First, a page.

Review: Swiss Army Man

Swiss Army Man is a new comedy written and directed by the duo Dan Kwan and Daniel Scheinert; Paul Dano stars as Hank, a stranded and lonely man who attempts to kill himself out of desperation until he sees the titular Manny (played by Daniel Radcliffe) wash up ashore. Manny is dead, but through some sci-fi/fantasy miracle, he slowly comes back to life thanks to Hank’s care and love. This movie could have easily been a missed opportunity… however, it instead became a best-case-scenario as this “farting corpse movie” may just be the most unique, funny, and endearing film I’ve seen this year. In a story about life, love, friendship and cultural expectations, Hank must teach Manny about how the world works, while they both take a journey together to find out who they both are. And man, did I love it.

Paul Dano and Daniel Radcliffe’s chemistry is just about as great as Jack and Rose- the way they played off of each other was amazing and I genuinely believed their friendship at all times. When they were happy, so was I, and then they were not, I was worried- that’s how a movie is meant to be instead of just being “watched,” it should also be felt. After watching this, I cannot think of anybody who I would rather see play Manny, and Paul Dano also impressed me, which is saying something since I usually go into a film thinking that he will be acting crazily or over-the-top a bit, but he’s really turning it all around. I can’t, however, praise Radcliffe enough since he not only played a man learning about emotions perfectly, but he played a corpse learning about life and everything else- I don’t know if that’s been done but I know that it’ll never be done better than it has been here. Many of the other positive aspects I found in the film can be derived from the plot. The story of a suicidal and lost young man who befriends a corpse could’ve done south so quickly- especially when you introduce the plot points of the corpse flying by farting, being used as a machine gun, learning to talk, etc into the mix. That being said, those silly notions became some of the most enjoyable parts of the film because Kwan and Schreinert employed them perfectly into the film.

It was a very unique and enjoyable plot that I had a very hard time predicting where I was being taken, and it always kept moving forward without slowing down and boring me at all. The ending confused me slightly and I don’t think it lived up to the rest of the film, but it definitely didn’t hurt the other scenes as they were enjoyable on their own anyways. One of my favorite parts of the film was the amount of humor it had. Most of the humor was a result of Hank teaching Manny about what’s right and wrong, but the way that Radcliffe portrays Manny is absolute perfection. I must have laughed to the verge of tears a solid three or four times, and the mood that this film put me in can only be described as blissful. I was 100% engaged at all times and I wanted so much more of the Hank/Manny dynamic.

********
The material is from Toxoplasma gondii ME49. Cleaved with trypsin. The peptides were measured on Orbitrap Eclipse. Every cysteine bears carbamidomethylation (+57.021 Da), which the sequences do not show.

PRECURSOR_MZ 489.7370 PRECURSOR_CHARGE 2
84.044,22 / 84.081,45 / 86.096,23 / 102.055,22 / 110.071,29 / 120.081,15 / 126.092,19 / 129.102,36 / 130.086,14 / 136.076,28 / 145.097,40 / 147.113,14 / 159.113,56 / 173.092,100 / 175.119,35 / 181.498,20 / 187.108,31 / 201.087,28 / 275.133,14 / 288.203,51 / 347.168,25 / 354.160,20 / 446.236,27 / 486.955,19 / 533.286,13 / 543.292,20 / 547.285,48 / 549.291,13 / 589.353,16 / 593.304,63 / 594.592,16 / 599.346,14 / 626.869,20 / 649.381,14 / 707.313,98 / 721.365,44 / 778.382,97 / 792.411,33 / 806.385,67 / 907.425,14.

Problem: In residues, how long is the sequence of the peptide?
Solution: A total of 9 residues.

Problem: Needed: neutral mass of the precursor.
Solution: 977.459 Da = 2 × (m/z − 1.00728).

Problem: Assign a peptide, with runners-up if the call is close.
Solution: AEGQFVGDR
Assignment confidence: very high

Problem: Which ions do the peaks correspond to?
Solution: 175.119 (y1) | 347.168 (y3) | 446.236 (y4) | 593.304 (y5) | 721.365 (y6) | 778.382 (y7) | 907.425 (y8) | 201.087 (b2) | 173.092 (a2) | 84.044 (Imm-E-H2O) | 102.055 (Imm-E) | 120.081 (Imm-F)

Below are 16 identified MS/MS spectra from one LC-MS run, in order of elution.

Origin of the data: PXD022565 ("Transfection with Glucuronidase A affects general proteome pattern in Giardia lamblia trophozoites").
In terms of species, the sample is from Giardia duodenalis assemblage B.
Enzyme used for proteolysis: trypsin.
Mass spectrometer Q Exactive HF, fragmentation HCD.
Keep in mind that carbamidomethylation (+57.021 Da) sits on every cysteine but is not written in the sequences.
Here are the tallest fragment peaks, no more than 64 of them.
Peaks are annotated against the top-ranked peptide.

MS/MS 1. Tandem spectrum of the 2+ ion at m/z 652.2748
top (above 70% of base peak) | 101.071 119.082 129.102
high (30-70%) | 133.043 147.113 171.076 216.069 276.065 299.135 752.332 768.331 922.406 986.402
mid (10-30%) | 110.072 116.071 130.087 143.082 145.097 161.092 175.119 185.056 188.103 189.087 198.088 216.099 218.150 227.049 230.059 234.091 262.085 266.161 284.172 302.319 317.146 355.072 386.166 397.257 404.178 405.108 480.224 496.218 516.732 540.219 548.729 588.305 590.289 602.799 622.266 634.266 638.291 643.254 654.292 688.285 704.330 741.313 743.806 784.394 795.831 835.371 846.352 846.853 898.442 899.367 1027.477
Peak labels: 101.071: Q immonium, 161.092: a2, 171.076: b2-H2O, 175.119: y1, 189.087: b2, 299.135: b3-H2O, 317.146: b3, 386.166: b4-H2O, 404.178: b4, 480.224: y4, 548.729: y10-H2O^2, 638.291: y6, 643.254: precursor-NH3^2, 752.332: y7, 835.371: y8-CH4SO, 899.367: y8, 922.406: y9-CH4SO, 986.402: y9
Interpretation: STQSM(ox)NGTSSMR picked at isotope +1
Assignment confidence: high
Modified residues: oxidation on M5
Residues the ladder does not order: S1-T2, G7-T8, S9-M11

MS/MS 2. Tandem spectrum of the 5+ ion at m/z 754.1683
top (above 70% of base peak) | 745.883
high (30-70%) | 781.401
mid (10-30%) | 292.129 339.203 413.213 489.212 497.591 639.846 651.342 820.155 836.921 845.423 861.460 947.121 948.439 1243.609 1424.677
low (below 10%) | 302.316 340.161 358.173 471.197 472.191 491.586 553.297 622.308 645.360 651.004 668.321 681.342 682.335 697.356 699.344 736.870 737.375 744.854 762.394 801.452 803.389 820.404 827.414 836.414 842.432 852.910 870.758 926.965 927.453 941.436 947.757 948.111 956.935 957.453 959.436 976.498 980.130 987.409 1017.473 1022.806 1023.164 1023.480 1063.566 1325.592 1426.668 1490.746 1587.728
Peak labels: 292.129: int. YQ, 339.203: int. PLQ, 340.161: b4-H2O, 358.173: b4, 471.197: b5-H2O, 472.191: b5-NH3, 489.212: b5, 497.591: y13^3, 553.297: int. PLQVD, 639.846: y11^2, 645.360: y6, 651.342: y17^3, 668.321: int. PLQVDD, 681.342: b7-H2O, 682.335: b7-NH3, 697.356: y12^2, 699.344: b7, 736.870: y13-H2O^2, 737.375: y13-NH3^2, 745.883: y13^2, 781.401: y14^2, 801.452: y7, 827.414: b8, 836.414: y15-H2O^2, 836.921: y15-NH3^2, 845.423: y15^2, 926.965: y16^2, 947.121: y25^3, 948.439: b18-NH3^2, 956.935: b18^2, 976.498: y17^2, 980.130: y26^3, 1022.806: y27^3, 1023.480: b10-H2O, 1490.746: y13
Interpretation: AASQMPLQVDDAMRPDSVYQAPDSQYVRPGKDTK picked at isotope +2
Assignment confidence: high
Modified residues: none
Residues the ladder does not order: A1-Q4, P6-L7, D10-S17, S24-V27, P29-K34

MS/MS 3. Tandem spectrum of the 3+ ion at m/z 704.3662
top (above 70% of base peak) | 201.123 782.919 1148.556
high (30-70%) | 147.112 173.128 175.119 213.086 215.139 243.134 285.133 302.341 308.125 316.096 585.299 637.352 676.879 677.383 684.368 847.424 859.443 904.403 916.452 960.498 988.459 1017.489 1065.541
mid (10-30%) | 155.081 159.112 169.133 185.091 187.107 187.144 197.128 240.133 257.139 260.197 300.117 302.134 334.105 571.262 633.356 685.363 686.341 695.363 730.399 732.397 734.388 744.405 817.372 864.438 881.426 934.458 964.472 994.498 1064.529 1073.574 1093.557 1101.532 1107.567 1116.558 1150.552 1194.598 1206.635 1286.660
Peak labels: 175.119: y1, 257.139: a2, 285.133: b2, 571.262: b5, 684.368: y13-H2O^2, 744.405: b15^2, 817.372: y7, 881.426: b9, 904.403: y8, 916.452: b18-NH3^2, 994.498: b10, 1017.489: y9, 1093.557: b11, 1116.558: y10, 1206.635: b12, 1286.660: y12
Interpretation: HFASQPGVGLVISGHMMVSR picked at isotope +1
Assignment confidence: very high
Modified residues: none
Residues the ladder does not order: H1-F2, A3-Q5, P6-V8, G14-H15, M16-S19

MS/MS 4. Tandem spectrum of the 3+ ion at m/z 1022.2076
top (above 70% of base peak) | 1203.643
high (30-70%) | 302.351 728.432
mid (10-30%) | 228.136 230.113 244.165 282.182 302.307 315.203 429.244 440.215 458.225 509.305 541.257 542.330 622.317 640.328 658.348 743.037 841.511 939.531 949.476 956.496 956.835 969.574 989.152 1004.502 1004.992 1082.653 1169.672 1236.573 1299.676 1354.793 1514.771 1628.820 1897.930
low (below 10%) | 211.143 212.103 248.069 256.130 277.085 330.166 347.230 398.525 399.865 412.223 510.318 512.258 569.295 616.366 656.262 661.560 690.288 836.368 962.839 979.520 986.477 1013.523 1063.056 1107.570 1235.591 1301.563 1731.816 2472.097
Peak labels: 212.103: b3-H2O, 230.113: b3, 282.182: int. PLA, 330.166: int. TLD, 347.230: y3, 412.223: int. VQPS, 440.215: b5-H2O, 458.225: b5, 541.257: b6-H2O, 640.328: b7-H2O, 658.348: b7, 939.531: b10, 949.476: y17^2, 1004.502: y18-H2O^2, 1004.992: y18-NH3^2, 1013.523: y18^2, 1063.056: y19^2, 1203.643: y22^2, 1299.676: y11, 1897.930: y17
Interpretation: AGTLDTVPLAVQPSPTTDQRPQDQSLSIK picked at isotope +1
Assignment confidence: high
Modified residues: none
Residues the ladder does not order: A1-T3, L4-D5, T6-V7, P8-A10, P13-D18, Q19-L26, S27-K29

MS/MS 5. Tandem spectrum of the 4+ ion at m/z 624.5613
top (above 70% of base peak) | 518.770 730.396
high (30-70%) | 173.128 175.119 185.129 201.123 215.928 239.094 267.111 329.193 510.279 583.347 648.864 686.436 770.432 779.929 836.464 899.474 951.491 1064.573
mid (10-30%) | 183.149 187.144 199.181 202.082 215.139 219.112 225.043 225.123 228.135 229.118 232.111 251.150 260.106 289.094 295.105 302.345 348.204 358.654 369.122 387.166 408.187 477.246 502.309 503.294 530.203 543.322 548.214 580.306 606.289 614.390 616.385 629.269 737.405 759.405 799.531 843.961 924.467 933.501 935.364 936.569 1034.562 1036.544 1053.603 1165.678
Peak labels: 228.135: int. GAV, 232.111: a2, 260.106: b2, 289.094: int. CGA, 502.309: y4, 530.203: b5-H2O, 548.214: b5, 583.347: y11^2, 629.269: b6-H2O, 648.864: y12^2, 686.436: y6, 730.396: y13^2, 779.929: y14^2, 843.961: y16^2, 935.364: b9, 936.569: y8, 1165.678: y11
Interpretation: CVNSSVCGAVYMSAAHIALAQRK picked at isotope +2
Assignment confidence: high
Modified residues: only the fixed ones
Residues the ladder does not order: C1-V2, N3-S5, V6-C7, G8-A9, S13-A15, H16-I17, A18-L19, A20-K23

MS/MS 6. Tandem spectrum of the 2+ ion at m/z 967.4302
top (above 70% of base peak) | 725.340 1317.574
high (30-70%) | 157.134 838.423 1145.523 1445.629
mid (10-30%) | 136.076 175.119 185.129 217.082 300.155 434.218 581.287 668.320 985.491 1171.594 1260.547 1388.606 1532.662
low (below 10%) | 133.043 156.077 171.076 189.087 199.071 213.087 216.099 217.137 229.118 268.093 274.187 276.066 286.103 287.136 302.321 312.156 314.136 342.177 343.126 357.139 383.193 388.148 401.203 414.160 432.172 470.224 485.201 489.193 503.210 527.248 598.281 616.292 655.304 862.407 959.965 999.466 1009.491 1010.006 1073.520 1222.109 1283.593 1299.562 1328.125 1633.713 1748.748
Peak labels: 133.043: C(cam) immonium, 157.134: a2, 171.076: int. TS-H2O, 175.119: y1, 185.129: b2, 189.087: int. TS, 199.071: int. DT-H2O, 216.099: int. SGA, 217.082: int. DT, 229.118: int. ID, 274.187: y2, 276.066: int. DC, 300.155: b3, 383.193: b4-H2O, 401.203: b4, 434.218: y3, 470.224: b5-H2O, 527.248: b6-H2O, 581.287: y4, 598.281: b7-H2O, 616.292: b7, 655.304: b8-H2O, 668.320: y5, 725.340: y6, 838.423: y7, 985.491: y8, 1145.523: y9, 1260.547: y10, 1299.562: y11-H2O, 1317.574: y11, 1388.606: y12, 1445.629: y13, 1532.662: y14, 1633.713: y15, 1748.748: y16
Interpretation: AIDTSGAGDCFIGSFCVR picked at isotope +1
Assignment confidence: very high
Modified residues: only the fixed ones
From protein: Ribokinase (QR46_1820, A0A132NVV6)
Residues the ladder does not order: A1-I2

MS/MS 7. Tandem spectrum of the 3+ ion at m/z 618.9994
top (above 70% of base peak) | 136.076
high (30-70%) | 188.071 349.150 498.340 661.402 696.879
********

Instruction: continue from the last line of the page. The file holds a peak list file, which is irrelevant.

Another hilarious and impressive aspect of the movie was the soundtrack/score. I mean, the music is gorgeous and atmospheric, but the lyrics are outrageous and comical in every way. I would absolutely buy this score if I have the chance, and I would almost recommend one watch the film for the score alone- but there is so much more to love. The film’s social commentary should be taken to heart as it regards why people and society should be less judgmental and more accepting, and loving. Hate hurts and love saves, is a message that this film offers up without sounding preachy at all- and it teaches us to be better people as a whole. Overall, I would say that Swiss Army Man is a fantastic movie; the originality, humor and cast make Kwan and Schreinert’s film a diamond in the rough. This gem of a movie discusses life, love and friendship in a very thought-provoking and enjoyable way, and I do feel as though I profited from my experience watching the film in a very positive way. I’m going to give this film a glowing 9/10 and a green recommendation, as it should be watched, but it’s not for everybody. I definitely recommend this film, and it’s a great one to watch with friends or (older) family! As always, thanks for reading and I’ll see you soon!

Published by Blake Carson Schwarz

Indiana University graduate in Media and Creative Writing. I love to write my own stories as well as experience the work of others. On this site, I post reviews, essays, and other fun posts that I hope you have as much fun reading and I have writing. Please share any comments you have, I'd be happy to hear what you think! *Never a critic, always a fan*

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